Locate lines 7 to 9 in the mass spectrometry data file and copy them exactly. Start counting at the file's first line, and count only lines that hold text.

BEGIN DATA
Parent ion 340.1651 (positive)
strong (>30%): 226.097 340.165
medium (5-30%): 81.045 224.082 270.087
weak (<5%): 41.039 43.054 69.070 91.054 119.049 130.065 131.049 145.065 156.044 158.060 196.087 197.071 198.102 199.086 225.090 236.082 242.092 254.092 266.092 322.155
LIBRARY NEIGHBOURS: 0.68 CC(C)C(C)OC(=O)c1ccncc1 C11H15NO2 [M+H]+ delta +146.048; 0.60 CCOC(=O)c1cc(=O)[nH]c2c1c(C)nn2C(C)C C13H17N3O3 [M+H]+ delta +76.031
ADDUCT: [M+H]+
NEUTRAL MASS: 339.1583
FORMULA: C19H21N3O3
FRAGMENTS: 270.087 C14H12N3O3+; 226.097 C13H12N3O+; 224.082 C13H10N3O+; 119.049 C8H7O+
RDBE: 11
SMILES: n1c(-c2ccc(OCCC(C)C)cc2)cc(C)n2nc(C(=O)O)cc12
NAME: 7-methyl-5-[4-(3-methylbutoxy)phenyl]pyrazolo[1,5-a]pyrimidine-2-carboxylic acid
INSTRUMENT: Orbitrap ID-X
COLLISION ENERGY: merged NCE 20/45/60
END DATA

NEUTRAL MASS: 339.1583
FORMULA: C19H21N3O3
FRAGMENTS: 270.087 C14H12N3O3+; 226.097 C13H12N3O+; 224.082 C13H10N3O+; 119.049 C8H7O+